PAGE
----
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Under 16 Girls with coach Miranda Baker Aboutusgeneric_2 Under 17 Boys Corey Lund, Mikayla and Jeanine Peckett A Grade Men's teams mining Uncle Randolf and Lynda Connell with footballs painted by Angus Row Row (L-R)Channing, Cooper Collis, Kynan, Tanya Jeffrey, Jakyah-Lee, Jahli, Jurakai and Kaylee Doyle Greg Byrne, Downing; Ian Reed, QNP Aboutusgeneric_1 Aboutusgenericimage_3 (L-R) Zander, Megan, Mac, Jonty and Wylie Philp Steve Beale and Chris Dunphy, MIPEC Construction mine
Under 16 Girls with coach Miranda Baker Aboutusgeneric_2 Under 17 Boys Corey Lund, Mikayla and Jeanine Peckett A Grade Men's teams mining Uncle Randolf and Lynda Connell with footballs painted by Angus Row Row (L-R)Channing, Cooper Collis, Kynan, Tanya Jeffrey, Jakyah-Lee, Jahli, Jurakai and Kaylee Doyle Greg Byrne, Downing; Ian Reed, QNP Aboutusgeneric_1 Aboutusgenericimage_3 (L-R) Zander, Megan, Mac, Jonty and Wylie Philp Steve Beale and Chris Dunphy, MIPEC

Labour hire push back
MINER starts a petition to address perceived inequality in mining wages rates.
Wednesday 12 August 2015  

A CENTRAL Queensland miner is hoping to apply political pressure to mining companies by launching a petition for a change in the legislation governing labour hire in mining.

Specifically, the petition calls on the federal minister for employment, Eric Abetz, to amend labour hire legislation so that rates must include penalty rates, annual leave and sick pay.

The use of labour hire in Central Queensland mining has stepped up in the last 12 months as mining companies look for ways to cut costs in the face of ongoing low coal prices.

While for many companies the move is a survival tactic in the current environment, it is facing increased push back from the mining workforce who are concerned this will be the new reality.

While the practice of labour hire is, in principle, no different to employing casual labour in any other industry, miners are becoming increasingly concerned about the difference in pay rates and the fact that some are being told they will never be made full time.

“I'm labour hire and have been at the same mine for over two years now,” one miner said.

“We take home on average AU$700 less than the permanents do, and that figure will rise from the 1st of September as we are getting another pay cut, but I am not sure how much it's dropping to yet.”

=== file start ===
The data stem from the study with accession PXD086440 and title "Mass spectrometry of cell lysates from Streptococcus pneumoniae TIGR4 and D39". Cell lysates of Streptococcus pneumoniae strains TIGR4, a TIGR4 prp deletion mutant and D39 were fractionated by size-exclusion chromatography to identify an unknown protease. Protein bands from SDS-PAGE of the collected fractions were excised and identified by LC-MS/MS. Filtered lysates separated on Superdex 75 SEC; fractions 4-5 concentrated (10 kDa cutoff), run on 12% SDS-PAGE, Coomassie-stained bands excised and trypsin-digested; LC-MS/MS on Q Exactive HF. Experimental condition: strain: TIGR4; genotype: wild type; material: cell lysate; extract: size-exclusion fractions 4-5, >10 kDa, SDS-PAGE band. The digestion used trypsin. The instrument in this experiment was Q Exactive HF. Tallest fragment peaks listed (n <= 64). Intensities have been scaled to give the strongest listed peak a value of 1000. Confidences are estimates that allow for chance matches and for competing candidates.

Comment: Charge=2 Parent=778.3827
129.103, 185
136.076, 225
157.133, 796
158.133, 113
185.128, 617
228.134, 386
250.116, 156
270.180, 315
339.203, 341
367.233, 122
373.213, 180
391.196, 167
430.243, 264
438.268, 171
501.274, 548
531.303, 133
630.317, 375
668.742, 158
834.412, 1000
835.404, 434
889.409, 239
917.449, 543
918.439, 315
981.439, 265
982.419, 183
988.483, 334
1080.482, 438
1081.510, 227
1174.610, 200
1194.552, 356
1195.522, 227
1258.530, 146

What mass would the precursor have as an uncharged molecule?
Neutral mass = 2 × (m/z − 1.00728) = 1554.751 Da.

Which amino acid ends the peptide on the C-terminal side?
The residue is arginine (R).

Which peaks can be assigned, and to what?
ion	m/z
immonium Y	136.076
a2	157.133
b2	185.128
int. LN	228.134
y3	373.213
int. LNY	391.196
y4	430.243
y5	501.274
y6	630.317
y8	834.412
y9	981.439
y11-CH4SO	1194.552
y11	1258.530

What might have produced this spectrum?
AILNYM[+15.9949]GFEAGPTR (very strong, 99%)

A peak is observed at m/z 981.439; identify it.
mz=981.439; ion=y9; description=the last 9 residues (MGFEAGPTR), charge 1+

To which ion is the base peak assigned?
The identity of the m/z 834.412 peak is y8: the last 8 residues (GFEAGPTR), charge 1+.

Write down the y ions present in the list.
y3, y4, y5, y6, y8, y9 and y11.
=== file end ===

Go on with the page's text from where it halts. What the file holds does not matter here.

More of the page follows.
Another miner told Shift Miner while he understood there might be times when labour hire made sense, he thought there should be a limit to how long a miner could be kept as a casual.

“Just over 12 month ago, labour hire at the goon show (Goonyella) were paying about $55 hour; they called a meeting and told their employees they were reducing the rate to $47 hour - and if you didn’t like it, there was no job for you there,” he said.

“The permanents are on $2000 a week and I am on maximum $1200 to $1600 a week without sick leave, holidays or any way to borrow money, and I don’t get paid if it rains.

“That’s a real kick in the guts for the people that have been helping them achieve record tonnages.

“Previously, a temporary was employed for 3 months, and if you were any good you got a shirt; now there is no shirt and your employment is open ended.”

Right now, labour hire rates on some of Central Queensland’s lowest cost mines have fallen to as low as $44 an hour.

Although, interestingly, one miner told Shift Miner that rates for digger and shovel operators had actually increased by $4 an hour - suggesting some companies were wanting to reward the miners who are driving their record production rates.

On its first day the petition had 200 supporters.

To read more of the comments relating to this issue go to our facebook page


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